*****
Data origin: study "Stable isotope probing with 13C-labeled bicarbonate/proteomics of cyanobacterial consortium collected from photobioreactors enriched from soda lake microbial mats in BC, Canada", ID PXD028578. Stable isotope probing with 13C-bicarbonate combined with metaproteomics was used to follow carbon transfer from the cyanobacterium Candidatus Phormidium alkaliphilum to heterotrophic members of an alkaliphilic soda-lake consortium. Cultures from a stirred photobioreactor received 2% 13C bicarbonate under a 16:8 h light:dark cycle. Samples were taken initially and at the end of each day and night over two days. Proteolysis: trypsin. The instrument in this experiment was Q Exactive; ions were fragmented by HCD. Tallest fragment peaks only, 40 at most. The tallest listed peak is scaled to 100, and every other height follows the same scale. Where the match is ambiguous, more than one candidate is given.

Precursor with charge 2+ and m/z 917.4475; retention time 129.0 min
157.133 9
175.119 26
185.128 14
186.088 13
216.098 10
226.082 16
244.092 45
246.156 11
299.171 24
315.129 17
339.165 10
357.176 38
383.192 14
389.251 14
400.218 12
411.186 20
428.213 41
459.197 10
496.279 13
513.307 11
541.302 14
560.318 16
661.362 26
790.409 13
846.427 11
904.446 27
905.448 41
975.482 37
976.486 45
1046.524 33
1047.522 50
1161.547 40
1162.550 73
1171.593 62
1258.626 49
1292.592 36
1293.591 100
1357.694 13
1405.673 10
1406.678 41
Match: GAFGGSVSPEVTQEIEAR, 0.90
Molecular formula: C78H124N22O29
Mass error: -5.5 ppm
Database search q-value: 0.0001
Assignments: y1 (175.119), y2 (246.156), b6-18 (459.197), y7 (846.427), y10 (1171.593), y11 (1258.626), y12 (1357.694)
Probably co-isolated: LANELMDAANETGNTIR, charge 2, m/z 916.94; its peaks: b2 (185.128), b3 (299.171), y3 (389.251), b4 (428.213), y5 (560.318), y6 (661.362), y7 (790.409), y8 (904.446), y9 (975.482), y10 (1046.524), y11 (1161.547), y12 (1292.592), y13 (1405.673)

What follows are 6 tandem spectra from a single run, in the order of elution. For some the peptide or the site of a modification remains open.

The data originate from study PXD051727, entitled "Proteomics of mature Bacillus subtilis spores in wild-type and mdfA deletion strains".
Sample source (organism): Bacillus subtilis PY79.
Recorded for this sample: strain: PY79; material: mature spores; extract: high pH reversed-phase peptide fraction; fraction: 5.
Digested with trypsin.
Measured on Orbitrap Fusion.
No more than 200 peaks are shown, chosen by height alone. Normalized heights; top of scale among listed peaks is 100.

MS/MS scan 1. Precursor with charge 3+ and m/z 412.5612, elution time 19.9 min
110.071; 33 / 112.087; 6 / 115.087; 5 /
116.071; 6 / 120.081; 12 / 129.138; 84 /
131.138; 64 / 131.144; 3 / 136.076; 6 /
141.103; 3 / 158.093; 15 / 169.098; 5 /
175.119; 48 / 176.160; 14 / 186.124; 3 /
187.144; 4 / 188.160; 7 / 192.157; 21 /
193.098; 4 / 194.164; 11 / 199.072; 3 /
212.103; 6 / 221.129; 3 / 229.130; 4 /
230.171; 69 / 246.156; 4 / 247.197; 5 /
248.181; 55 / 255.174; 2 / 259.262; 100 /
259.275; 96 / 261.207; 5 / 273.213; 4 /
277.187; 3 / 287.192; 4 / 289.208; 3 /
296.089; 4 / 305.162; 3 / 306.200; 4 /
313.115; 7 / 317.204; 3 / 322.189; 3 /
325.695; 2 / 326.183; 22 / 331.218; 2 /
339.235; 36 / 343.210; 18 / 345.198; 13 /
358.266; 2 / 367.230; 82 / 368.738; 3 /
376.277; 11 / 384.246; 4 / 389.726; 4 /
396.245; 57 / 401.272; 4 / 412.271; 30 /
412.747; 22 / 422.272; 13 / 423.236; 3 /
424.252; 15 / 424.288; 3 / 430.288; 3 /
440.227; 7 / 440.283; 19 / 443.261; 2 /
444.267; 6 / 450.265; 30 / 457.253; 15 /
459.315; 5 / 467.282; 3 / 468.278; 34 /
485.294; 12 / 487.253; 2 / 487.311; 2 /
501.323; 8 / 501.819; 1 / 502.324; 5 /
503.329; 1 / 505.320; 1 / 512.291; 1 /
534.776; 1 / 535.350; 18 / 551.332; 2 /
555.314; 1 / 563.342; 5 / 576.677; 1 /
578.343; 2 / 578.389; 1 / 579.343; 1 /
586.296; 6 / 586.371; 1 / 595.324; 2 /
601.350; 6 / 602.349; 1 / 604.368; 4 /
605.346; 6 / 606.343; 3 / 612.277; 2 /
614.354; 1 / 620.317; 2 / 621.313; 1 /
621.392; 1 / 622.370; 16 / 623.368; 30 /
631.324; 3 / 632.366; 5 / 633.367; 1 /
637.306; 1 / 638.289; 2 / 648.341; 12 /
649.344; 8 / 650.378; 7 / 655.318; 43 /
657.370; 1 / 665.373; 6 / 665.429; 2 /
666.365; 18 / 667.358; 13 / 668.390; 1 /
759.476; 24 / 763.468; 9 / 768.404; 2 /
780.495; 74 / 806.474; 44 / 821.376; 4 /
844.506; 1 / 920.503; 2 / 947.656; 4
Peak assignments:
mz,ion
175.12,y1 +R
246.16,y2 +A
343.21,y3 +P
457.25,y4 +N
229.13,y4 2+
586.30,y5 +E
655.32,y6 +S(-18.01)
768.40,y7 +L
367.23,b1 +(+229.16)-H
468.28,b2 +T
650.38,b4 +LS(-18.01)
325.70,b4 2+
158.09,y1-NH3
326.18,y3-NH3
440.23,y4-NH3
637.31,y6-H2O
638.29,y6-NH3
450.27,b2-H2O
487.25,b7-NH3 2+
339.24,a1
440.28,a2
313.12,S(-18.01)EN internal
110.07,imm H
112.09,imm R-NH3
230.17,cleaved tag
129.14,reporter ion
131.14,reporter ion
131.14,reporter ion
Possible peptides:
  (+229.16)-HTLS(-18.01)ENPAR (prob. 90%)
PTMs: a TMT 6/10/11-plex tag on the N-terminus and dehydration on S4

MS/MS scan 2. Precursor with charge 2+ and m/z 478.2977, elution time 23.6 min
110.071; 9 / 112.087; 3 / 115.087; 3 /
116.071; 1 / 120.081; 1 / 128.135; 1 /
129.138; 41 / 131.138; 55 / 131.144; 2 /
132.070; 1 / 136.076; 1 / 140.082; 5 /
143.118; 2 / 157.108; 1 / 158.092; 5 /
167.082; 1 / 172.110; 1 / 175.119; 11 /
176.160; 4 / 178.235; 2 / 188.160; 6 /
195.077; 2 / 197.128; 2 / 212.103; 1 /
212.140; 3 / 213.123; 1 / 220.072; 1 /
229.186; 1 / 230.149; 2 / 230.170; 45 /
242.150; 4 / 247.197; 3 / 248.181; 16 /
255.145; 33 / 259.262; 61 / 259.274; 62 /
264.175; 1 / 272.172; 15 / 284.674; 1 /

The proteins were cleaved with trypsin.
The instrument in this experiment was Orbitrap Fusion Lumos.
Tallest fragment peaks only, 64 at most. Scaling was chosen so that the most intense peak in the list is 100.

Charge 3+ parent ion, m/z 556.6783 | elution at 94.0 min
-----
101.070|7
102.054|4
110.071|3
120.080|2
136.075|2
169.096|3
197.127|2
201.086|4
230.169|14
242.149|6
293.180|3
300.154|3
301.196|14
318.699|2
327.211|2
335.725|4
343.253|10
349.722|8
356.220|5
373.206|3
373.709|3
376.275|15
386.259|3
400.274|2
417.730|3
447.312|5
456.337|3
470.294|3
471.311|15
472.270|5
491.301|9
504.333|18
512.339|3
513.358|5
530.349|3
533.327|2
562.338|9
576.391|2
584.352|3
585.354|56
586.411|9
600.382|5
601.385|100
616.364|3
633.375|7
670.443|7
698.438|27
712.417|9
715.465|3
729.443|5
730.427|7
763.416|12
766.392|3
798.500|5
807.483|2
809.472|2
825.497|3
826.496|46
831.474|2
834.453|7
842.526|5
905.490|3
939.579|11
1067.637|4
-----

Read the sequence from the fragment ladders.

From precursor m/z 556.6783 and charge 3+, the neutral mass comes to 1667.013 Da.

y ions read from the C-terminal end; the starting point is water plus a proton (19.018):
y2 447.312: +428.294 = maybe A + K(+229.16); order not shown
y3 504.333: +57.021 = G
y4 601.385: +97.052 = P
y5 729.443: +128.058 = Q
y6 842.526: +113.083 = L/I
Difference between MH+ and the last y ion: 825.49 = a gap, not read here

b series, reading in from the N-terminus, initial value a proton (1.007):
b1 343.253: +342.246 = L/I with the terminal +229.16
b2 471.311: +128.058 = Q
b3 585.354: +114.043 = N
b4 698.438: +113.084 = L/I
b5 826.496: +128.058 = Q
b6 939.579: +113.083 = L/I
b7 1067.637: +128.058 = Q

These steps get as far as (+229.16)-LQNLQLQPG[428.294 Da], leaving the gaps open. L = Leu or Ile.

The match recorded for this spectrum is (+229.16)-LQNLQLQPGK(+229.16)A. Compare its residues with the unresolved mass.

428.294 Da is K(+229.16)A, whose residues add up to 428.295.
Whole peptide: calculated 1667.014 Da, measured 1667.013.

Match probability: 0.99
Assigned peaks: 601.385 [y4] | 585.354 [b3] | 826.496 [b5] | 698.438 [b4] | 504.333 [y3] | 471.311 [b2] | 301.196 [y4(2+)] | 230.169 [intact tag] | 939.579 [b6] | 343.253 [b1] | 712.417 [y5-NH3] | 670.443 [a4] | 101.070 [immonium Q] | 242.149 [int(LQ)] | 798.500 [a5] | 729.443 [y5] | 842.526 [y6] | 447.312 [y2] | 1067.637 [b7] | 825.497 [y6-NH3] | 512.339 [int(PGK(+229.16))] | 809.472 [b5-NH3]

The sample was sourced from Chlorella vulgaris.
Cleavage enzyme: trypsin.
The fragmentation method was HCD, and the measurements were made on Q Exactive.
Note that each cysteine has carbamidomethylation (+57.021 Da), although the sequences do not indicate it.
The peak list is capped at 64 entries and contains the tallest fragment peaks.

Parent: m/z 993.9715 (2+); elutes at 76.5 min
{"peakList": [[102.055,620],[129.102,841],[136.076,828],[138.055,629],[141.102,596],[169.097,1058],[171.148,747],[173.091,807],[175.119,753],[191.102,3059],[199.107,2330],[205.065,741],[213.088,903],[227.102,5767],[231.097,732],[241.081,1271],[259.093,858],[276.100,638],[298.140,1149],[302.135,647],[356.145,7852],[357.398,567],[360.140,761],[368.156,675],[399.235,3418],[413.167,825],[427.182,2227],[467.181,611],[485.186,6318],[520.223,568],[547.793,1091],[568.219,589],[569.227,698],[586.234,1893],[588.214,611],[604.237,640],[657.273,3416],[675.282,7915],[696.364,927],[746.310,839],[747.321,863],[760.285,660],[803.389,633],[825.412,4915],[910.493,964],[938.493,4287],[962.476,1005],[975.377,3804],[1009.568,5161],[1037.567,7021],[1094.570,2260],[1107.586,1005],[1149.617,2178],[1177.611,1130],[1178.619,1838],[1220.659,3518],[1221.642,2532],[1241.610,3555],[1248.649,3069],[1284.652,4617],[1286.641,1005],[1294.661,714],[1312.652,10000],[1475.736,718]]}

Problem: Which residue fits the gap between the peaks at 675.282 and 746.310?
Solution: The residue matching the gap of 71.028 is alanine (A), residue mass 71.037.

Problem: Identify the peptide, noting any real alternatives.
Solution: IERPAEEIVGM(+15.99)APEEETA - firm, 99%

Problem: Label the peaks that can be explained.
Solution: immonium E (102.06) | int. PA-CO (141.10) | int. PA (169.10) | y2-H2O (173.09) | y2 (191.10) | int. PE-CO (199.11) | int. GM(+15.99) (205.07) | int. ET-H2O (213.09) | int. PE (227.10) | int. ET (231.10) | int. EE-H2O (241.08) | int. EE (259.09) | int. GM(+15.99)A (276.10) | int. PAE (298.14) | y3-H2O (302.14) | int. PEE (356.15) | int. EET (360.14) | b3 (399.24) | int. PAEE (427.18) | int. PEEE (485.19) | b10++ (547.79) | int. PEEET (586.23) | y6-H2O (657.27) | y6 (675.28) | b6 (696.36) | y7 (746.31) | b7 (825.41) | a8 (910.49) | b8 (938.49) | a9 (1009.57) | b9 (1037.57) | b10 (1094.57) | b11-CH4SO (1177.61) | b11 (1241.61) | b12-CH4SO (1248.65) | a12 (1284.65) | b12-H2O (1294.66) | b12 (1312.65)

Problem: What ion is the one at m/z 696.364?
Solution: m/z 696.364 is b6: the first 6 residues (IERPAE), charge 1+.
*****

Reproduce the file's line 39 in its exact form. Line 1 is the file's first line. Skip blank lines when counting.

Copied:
1293.591 100